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Hot Stew by Fiona Mozley | Book Review

Hot Stew is the second novel by Fiona Mozley whose debut novel, Elmet was shortlisted for the 2017 Man Booker Prize. Hot Stew is a wonderful ode to London’s Soho providing a sharp social analysis of life in a modern metropolis. The book tackles the issues of gentrification, social class, stigmatisation, poverty, privilege, London’s housing […]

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The Photographer at Sixteen by George Szirtes | Book Review

“Displacement hits you later than you expect, just when you think you have settled down and become part of the world all over again. That is when it begins to ache, when a certain inarticulable desolation creeps in. Your body is not where your body ought to be (…). It is as if you had […]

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El Excluido [‘The Excluded’] by David San Jose Martinez | Book Review

El Excluido’ [‘The Excluded’] by the great Spanish writer, David San Jose Martinez. This book is a wonderful literary achievement, beautifully written with a very rich language, a veil of nostalgia and profound emotional sensitivity. It is a novel but its form – the collection of vignettes, somewhat separated, somewhat connected, is very innovative. El […]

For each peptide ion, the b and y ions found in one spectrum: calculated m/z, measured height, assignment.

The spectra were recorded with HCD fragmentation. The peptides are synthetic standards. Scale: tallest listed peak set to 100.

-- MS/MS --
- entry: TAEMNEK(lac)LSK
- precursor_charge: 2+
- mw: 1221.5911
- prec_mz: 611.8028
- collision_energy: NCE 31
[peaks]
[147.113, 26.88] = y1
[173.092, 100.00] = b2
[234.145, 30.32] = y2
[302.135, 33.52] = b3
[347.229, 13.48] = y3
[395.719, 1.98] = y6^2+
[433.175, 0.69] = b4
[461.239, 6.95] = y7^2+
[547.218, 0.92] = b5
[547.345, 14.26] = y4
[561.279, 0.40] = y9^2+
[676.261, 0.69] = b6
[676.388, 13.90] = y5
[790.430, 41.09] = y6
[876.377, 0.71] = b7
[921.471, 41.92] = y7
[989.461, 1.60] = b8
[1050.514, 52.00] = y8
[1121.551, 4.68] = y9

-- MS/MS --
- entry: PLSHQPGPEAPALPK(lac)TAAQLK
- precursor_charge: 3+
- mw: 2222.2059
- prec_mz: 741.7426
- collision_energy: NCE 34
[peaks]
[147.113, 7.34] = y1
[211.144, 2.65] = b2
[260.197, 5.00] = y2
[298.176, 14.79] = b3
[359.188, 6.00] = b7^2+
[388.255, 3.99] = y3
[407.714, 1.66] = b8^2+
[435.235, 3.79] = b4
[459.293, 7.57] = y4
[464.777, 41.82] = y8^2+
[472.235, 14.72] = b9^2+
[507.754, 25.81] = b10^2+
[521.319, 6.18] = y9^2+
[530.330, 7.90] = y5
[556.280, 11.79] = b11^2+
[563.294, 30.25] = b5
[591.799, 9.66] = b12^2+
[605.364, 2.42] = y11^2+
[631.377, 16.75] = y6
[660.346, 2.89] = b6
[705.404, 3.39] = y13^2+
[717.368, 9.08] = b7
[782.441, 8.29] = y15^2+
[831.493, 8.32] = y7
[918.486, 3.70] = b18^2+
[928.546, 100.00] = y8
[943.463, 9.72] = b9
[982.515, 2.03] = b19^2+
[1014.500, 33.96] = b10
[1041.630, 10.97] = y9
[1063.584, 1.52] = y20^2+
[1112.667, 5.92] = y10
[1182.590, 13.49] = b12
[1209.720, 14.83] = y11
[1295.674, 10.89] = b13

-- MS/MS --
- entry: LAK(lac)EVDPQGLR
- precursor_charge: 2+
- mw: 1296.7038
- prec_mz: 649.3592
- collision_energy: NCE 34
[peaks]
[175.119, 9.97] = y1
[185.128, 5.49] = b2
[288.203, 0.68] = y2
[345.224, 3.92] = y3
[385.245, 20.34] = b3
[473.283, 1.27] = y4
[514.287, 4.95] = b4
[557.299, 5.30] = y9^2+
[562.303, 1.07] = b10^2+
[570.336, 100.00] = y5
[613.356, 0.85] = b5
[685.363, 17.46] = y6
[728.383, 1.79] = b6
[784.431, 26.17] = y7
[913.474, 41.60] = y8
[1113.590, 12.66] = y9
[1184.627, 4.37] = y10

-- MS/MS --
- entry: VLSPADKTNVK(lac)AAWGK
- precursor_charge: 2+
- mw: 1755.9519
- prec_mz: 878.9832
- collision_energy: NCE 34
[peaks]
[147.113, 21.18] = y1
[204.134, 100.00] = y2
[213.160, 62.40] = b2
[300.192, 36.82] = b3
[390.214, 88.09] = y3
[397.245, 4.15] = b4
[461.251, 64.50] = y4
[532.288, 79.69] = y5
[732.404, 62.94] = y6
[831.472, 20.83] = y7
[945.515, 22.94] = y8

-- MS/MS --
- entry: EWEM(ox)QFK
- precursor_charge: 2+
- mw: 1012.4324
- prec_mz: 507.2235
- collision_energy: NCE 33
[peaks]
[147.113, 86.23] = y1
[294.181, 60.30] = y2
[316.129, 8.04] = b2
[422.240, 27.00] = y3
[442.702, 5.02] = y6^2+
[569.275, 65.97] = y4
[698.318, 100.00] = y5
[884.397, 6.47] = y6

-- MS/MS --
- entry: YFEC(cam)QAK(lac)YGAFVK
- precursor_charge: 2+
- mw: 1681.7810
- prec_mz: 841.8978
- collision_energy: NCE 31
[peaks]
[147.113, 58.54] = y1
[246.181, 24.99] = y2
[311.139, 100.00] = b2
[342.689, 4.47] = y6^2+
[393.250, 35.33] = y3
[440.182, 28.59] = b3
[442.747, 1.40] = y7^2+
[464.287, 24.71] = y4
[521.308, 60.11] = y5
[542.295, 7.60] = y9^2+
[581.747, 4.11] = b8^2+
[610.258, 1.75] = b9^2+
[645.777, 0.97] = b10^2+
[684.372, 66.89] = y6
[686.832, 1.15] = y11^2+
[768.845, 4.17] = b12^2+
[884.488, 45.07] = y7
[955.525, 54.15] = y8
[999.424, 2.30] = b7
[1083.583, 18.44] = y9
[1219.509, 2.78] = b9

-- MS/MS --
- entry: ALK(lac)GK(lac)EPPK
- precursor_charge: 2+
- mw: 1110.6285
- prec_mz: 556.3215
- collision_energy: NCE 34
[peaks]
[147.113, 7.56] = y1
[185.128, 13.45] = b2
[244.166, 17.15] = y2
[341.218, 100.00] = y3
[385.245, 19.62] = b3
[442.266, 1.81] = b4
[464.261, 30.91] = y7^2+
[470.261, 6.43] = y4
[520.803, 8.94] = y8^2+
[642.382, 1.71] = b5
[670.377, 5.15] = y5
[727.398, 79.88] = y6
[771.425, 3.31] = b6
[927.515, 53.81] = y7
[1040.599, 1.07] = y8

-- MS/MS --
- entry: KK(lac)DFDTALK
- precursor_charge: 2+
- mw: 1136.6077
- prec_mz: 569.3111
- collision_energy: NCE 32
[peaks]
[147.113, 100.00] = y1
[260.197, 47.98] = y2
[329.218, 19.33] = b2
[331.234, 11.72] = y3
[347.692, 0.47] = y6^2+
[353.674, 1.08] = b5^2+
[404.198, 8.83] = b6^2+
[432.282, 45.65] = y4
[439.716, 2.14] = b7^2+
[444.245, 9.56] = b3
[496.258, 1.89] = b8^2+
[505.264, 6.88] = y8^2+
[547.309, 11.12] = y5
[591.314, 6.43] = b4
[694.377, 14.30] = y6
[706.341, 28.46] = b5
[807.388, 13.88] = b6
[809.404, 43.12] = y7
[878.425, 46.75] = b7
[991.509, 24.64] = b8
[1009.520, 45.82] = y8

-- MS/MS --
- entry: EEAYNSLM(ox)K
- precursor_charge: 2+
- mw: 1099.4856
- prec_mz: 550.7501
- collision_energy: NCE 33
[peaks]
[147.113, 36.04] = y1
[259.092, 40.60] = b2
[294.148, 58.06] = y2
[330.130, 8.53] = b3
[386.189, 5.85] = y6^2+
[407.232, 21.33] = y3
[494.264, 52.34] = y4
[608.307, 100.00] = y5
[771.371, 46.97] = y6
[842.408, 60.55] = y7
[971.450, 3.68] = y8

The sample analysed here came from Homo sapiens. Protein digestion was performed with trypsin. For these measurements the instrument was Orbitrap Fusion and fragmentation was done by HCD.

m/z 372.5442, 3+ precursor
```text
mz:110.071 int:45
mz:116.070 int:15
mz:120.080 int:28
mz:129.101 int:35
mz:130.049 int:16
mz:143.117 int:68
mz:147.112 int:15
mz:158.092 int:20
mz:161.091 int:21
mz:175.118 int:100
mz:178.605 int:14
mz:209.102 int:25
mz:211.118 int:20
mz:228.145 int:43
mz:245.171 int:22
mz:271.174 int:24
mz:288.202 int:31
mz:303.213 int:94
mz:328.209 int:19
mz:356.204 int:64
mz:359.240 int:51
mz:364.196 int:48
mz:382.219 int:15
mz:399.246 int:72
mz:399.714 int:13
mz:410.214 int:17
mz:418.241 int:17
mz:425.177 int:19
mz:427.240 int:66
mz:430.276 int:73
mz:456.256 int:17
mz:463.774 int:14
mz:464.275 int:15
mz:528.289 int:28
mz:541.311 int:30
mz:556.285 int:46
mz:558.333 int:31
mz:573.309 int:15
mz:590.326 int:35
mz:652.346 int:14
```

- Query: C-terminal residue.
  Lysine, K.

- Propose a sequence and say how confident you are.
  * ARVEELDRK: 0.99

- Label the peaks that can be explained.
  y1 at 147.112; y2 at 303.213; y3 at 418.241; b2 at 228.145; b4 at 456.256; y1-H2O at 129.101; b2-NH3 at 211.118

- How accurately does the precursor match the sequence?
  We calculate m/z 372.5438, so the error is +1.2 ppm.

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In Other Words by Jhumpa Lahiri | Book Review

“Why do I write? To investigate the mystery of existence. (…) To get closer to everything that is outside of me. (…)Writing is my only way of absorbing (…) life.”  In Other Words by Jhumpa Lahiri   constitutes an astonishingly beautiful discourse exploring the subjects of identity, the meaning of exile, belonging, cultural displacement, alienation, […]